America loves the single guy against the world. There's one story that colors our ideas about invention and innovation more than any other, and that's the story of Thomas Edison. The tale of a telegraph operator picking himself up through ingenuity to secure more than 1,000 patents and usher in the electrical age is charming and magical, to the point that the light bulb itself has the symbol of sudden insight. Of course the problem with this story is it's mostly crap.

Not that Edison wasn't a genius, because he was; not because he didn't oversee remarkable innovations, because that's true as well. But the majority of his work, including the development of a commercially viable incandescent bulb, was simply incremental improvements on other people's ideas, carried out by an army of work-for-hire inventors who were treated with varying degrees of fairness. Edison is famous for his poor treatment of Nicolai Tesla, and then subsequently fighting a wrong-headed battle with his former employee over whether electrical distribution should use AC or DC current. But Edison had an even darker side, a ruthless side. He vigorously protected the copyrights to his motion pictures even as he duplicated and exhibited Georges Méliès's A Trip to the Moon without compensation.

Edison was a complex man with a mixed legacy. But my point here is he was not solely, or even primarily, responsible for the various patents he acquired. Nonetheless, his legend lives on in the way we think about patents: the solitary inventor with original insight needs protection from the "theft" of the fruits of his genius. He is rewarded with riches, we are rewarded with innovation. It's a pretty story, and it would be harmless enough, except that it's riddled with false assumptions about the nature of innovation and the importance of originality. It's this last myth—that purely original ideas are to be valued above incremental improvements, that purely original ideas exist at all—that has done the most damage to the way that patents are awarded and rewarded.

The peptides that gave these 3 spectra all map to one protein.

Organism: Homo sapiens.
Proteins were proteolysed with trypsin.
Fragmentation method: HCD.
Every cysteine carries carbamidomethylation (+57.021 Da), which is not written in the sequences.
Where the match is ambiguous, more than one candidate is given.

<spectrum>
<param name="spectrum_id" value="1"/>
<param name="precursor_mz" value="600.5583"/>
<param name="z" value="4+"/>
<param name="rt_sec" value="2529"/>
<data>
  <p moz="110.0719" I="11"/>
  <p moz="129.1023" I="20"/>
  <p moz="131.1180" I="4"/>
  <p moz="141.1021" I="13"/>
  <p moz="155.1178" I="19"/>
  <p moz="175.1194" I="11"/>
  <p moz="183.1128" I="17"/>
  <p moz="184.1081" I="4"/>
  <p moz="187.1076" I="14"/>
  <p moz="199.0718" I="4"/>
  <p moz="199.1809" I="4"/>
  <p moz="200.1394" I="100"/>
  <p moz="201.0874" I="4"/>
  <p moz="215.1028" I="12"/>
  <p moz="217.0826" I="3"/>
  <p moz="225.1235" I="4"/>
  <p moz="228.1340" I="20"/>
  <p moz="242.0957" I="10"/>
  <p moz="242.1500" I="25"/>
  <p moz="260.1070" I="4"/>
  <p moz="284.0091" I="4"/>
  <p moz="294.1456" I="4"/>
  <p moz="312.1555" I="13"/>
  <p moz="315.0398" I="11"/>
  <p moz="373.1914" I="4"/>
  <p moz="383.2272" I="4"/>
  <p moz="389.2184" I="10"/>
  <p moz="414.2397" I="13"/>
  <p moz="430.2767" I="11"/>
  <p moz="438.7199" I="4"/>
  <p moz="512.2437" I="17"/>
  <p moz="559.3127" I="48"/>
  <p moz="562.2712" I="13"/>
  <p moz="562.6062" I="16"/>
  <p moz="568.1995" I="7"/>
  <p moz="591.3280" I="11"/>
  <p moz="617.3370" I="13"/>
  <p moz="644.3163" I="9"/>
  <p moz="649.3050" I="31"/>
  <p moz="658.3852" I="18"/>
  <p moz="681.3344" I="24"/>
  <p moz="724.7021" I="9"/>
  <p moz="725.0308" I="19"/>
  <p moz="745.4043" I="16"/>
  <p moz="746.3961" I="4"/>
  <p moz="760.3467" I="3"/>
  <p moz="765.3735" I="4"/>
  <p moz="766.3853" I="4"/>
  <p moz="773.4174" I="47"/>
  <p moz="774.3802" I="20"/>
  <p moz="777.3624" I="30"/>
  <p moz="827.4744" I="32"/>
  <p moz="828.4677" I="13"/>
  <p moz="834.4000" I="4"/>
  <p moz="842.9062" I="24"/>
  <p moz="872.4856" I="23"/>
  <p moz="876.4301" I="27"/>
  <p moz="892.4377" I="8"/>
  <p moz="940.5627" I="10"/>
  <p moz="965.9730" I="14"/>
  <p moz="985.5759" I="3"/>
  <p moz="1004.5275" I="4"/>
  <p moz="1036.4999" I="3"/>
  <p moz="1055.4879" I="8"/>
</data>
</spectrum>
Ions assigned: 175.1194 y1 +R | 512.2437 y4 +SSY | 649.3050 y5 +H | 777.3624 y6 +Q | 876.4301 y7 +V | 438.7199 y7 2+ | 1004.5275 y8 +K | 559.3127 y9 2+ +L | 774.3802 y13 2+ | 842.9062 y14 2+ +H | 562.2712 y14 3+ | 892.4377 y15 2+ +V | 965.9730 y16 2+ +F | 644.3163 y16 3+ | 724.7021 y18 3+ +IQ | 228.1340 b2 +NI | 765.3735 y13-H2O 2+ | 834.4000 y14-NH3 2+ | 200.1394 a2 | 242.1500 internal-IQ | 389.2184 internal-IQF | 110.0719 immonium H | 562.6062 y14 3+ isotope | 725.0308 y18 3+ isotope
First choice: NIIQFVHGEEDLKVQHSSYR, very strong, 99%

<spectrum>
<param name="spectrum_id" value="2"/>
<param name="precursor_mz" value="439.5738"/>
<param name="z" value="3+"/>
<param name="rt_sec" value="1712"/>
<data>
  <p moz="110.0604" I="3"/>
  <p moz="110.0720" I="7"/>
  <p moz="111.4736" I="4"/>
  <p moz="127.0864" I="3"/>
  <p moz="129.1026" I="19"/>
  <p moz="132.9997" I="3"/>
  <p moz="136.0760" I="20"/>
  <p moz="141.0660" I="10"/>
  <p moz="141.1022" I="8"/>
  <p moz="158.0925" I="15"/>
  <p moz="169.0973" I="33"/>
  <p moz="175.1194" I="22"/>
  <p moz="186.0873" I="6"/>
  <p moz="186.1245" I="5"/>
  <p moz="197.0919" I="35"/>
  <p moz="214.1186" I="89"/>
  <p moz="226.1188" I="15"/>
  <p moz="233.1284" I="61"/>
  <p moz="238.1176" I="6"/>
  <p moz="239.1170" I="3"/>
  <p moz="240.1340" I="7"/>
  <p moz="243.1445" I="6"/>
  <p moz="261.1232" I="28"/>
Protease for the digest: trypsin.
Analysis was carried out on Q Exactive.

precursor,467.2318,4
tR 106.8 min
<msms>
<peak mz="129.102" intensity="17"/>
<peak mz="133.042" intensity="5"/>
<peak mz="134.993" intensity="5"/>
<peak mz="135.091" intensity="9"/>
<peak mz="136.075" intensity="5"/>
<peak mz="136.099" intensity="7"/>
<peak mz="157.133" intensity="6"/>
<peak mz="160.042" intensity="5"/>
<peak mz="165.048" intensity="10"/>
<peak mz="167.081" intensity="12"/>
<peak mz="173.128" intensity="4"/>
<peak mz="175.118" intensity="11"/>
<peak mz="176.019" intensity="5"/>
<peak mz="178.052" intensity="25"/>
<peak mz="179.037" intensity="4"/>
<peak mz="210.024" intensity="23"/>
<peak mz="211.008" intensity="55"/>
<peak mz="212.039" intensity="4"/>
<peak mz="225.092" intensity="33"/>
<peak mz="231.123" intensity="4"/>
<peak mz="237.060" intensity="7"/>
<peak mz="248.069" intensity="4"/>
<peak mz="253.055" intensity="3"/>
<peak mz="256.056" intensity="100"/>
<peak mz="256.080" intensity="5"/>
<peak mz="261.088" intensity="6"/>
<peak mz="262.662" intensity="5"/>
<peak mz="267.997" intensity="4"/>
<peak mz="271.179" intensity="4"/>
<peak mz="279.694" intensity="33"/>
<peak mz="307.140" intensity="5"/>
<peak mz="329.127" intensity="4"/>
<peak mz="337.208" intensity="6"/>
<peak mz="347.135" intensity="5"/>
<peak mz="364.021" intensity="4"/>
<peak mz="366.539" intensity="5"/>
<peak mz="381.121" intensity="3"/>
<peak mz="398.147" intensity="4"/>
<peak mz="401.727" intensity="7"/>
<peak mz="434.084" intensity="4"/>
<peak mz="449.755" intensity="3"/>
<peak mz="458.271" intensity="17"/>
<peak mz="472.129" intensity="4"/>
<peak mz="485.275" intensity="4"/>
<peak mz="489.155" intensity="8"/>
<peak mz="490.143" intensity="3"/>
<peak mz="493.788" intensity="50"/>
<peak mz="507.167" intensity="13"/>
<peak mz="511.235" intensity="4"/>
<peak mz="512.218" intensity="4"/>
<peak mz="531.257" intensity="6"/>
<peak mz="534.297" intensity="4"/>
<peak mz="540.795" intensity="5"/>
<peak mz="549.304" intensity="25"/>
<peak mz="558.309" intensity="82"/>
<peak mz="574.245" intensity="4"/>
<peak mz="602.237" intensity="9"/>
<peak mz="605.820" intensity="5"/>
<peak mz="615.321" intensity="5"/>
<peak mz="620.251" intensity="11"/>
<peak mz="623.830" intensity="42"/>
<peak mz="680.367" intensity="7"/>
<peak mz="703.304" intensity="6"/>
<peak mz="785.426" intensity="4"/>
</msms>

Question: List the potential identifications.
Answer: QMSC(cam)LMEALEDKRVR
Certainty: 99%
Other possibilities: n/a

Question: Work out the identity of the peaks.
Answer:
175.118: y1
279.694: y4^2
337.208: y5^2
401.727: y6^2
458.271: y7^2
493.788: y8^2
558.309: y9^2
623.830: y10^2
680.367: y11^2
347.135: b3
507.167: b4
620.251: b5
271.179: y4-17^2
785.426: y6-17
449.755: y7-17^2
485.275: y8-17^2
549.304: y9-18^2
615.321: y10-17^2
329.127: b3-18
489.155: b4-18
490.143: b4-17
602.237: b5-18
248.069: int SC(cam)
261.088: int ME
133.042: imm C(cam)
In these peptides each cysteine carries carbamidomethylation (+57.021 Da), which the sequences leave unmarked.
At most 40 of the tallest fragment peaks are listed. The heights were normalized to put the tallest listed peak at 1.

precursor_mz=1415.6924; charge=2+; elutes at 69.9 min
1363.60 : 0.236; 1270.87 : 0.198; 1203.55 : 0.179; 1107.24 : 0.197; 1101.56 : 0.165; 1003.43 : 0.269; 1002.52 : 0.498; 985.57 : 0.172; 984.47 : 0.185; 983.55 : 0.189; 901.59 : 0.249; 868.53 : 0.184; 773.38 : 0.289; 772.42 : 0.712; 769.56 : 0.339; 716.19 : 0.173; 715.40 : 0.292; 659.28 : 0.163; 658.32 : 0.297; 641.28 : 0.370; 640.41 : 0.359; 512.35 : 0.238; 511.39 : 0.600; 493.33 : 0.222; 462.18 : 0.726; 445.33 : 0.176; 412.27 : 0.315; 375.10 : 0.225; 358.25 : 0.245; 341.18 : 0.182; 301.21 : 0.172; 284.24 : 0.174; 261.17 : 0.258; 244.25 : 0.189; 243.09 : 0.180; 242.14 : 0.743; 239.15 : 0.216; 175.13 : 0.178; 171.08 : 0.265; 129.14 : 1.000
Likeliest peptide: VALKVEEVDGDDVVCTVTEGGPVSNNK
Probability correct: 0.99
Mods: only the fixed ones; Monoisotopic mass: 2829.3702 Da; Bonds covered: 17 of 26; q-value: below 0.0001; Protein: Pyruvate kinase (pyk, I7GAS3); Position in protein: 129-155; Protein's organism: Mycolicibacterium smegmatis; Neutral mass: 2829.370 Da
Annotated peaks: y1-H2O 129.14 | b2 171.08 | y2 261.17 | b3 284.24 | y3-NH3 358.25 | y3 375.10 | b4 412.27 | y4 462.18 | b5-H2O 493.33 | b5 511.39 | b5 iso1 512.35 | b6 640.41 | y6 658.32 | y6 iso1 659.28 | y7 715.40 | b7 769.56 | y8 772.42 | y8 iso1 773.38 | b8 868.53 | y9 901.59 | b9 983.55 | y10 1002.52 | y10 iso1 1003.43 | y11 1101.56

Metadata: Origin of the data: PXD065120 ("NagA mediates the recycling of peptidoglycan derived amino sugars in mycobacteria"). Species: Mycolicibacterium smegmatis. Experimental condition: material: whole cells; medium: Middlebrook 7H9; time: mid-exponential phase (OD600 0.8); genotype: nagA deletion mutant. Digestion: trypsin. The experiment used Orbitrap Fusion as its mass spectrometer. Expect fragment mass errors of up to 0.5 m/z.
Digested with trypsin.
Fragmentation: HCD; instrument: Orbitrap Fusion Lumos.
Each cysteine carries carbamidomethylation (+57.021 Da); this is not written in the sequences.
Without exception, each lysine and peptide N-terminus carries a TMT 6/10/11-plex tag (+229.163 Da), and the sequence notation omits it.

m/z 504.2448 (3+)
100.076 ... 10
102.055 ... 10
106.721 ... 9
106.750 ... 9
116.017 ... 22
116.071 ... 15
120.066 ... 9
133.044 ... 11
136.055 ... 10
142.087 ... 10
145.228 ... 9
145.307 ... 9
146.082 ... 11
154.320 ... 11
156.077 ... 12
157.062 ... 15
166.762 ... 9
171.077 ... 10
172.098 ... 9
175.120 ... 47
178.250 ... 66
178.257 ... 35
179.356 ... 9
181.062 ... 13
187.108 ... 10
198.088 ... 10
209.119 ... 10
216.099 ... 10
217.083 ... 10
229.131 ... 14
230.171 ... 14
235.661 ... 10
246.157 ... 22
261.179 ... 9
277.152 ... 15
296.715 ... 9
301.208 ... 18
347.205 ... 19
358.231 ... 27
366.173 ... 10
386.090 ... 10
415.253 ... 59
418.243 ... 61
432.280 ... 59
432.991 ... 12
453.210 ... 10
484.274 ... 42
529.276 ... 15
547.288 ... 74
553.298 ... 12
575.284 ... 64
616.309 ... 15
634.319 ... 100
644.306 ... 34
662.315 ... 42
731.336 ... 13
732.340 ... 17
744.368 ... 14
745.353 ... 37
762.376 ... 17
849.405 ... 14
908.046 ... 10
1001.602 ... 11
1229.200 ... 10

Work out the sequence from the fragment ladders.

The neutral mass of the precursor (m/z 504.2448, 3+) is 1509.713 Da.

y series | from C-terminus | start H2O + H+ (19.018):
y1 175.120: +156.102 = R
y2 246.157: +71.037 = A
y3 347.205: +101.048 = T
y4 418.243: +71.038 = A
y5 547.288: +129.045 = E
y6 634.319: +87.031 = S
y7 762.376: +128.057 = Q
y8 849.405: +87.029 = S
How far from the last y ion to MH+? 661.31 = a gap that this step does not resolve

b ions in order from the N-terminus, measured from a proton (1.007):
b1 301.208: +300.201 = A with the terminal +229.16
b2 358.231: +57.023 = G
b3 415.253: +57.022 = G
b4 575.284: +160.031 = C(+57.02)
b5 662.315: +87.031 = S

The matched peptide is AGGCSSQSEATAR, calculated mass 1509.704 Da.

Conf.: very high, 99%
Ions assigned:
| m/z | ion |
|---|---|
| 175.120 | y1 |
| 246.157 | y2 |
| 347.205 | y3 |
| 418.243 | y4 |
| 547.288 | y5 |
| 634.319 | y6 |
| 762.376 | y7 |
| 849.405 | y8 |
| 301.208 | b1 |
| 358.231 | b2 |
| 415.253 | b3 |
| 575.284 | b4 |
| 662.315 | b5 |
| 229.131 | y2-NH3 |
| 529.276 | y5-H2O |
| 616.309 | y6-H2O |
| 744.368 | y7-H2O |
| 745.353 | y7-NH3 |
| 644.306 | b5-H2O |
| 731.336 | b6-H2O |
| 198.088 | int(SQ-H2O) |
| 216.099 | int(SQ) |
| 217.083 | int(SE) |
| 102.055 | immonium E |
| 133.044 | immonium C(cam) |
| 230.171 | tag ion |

(to be continued)

04 August 2011

What we talk about when we talk about patents

Last week's This American Life show on patent trolls did an good job of explaining some of the more vexing problems with the patent system in a way that a disinterested layperson could understand or even find compelling. One of the hard things about being a wonk about intellectual property is that the subject is so full of nuance and history and theory that you can't really form a good soundbite.

Patent trolls are a pretty easy target for scorn. Acquiring as many poorly-defined patents as one can not to produce goods or services but to sue other producers when alleged violations take place is pretty reprehensible even to the most disinterested and makes for a good story.  Even if you have no idea what prior art is you can feel indignant on behalf of the poor programmer who slaves away on his app only to be smacked with a lawsuit at launch because someone else says they invented the idea of icons. But if you want to move beyond complaining about a specific bully to talk about why software patents themselves make no sense, then you have to discuss the history of logic gates and difference engines and virtual machines and what algorithms are and oh god just kill me already.

Ultimately I think that the only way to get a layperson to think critically about patents (and about copyright and trademarks) is to ask what it is we want patents to do, and what it is they're really doing. Because it's not about violators stealing something that belongs to someone else. It's not about property at all. The constitutional basis for patents and copyright is the promotion of science and the arts, and we should judge our system by the question: are we producing more and/or better ideas with the system we have in place? Would we have more and/or better inventions with a different system—or even with none?

(to be continued)